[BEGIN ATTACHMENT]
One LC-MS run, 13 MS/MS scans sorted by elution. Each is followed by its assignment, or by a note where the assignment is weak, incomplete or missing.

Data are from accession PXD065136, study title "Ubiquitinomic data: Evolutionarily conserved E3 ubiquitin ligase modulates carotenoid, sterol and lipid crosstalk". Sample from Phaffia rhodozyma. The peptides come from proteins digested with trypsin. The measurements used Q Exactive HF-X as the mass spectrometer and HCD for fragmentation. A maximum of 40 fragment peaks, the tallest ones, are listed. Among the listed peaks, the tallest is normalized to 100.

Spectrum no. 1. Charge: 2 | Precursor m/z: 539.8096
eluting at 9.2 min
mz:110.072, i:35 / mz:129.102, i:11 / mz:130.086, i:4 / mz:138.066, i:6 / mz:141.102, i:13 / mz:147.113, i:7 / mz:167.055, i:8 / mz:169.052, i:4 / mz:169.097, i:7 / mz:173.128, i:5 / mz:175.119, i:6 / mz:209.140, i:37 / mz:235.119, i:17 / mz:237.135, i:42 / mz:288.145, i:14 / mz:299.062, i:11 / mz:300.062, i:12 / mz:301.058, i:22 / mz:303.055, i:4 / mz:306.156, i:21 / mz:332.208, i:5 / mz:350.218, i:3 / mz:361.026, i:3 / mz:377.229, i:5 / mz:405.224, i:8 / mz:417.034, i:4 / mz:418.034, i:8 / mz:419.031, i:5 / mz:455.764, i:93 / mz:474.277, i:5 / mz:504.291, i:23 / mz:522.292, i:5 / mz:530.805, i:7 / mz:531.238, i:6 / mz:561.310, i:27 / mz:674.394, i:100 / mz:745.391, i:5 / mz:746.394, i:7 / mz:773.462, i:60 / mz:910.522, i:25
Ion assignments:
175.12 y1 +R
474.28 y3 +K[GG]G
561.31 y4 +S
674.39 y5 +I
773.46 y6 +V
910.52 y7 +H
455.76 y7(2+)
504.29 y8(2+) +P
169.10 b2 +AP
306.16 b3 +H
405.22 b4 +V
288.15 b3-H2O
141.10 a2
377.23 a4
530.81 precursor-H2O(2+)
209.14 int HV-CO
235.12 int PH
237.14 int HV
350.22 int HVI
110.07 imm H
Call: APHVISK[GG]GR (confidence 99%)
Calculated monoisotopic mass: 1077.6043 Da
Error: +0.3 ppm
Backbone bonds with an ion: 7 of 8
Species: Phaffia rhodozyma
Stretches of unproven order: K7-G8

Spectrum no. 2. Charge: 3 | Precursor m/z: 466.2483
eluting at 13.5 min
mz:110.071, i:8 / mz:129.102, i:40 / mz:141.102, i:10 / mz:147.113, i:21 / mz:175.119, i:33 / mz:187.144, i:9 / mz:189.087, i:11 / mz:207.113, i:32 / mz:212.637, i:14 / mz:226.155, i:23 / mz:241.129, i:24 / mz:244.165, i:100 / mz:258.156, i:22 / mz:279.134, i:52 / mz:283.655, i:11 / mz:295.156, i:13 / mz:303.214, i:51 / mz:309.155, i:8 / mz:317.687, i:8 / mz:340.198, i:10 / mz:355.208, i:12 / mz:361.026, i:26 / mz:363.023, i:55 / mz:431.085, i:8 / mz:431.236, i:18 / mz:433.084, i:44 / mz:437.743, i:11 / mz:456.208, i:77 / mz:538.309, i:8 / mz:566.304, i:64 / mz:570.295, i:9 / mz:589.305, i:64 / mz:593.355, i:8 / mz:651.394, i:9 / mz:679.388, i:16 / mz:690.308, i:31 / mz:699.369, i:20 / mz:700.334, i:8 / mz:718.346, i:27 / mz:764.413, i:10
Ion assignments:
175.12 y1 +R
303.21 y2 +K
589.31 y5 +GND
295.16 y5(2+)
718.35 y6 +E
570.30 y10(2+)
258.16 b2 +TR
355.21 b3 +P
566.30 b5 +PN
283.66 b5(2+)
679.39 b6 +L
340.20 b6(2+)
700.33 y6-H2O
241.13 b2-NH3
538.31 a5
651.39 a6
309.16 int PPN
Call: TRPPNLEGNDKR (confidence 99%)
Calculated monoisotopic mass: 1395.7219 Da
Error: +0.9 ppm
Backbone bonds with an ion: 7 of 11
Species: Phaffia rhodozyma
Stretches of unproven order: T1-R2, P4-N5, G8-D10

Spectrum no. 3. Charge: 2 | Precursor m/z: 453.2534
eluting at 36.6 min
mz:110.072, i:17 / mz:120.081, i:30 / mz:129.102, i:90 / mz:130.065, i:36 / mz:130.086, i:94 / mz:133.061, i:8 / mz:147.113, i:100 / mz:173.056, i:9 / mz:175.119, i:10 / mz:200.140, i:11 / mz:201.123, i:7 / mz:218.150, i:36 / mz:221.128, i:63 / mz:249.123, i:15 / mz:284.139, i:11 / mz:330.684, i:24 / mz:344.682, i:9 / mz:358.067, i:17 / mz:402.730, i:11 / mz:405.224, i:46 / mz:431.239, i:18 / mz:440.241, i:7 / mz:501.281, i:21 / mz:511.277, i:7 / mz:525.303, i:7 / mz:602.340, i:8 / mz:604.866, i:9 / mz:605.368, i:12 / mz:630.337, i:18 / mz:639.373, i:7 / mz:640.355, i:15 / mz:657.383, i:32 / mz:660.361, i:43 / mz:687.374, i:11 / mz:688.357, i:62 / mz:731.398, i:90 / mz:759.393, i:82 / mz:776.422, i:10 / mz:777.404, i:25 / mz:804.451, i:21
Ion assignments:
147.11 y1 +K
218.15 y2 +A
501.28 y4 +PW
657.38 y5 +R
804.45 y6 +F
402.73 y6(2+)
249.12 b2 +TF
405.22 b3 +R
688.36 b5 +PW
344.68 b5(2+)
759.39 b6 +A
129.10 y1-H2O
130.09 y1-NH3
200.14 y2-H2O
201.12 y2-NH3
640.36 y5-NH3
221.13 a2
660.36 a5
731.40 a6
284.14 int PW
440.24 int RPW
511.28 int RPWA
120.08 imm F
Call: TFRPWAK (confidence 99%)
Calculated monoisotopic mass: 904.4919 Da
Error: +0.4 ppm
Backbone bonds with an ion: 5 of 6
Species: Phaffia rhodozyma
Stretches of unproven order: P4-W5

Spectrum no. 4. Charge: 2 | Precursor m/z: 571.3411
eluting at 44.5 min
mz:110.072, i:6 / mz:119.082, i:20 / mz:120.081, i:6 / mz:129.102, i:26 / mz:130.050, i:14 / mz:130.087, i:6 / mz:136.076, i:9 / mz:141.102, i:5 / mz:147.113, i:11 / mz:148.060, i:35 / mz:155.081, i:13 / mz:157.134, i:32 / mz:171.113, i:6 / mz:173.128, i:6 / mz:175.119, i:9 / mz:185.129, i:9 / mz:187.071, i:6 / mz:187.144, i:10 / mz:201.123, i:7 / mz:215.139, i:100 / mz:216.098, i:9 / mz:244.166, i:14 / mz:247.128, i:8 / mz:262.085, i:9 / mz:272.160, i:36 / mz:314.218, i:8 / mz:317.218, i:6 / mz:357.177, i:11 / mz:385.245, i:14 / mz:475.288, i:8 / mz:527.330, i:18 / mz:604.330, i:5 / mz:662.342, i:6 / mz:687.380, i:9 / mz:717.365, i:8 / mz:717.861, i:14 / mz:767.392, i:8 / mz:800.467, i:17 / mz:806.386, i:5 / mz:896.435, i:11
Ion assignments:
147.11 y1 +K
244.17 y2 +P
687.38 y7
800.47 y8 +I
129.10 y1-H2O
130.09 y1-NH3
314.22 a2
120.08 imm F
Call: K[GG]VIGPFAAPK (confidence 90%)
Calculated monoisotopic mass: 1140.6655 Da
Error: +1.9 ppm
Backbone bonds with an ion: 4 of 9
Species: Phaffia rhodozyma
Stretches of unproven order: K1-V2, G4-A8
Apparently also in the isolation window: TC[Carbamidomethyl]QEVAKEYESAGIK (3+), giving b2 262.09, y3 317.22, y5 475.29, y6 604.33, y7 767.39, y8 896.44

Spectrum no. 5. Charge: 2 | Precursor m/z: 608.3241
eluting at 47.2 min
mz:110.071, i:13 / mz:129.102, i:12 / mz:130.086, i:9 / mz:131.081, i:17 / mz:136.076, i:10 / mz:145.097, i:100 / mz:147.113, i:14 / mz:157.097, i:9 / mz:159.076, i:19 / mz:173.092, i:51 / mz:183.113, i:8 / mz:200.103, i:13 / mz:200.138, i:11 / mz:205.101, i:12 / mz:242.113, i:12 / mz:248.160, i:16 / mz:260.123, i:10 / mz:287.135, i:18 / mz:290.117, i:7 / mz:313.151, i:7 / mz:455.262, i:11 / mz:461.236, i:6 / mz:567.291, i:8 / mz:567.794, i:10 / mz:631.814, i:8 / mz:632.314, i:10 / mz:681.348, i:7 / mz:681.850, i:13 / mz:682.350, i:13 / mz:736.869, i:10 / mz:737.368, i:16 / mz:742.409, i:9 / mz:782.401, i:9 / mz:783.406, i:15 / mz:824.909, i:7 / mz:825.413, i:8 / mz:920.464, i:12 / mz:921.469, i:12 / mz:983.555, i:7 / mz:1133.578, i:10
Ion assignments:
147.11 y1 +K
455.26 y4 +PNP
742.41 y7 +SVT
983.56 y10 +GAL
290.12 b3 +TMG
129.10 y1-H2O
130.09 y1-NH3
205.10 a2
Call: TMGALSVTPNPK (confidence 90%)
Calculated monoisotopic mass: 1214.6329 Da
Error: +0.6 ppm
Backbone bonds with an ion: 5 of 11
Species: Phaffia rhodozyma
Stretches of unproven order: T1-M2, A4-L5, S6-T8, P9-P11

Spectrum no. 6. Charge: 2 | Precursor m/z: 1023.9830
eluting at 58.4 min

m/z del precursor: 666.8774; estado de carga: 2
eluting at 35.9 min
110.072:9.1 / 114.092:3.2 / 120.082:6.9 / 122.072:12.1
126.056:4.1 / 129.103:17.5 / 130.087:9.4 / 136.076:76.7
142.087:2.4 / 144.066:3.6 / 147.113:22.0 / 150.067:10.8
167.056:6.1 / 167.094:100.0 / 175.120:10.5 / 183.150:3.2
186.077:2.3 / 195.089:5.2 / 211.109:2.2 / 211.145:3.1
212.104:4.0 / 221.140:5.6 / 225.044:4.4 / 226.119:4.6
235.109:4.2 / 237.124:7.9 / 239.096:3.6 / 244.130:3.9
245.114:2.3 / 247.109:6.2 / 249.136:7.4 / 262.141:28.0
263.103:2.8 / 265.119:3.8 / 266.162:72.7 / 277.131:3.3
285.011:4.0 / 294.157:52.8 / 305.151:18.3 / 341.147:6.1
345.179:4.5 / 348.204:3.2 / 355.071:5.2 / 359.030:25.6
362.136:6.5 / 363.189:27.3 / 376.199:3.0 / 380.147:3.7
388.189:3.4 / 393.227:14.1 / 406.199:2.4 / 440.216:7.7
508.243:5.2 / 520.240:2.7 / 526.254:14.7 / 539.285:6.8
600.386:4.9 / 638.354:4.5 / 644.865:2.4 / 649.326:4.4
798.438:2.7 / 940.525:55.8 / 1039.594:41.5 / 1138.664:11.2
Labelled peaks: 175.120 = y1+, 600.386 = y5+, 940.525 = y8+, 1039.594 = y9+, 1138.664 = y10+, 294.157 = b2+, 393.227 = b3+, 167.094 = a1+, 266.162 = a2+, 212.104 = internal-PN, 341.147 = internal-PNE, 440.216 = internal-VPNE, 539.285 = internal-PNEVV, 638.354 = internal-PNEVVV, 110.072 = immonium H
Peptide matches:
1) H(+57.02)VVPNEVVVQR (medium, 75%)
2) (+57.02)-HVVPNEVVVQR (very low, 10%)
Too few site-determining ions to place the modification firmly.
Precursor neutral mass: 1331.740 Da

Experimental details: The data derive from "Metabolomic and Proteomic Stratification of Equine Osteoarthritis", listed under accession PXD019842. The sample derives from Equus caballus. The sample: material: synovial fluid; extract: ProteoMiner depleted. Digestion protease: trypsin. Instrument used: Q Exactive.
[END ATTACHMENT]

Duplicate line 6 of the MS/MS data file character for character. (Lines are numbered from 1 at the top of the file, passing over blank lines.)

Ion assignments: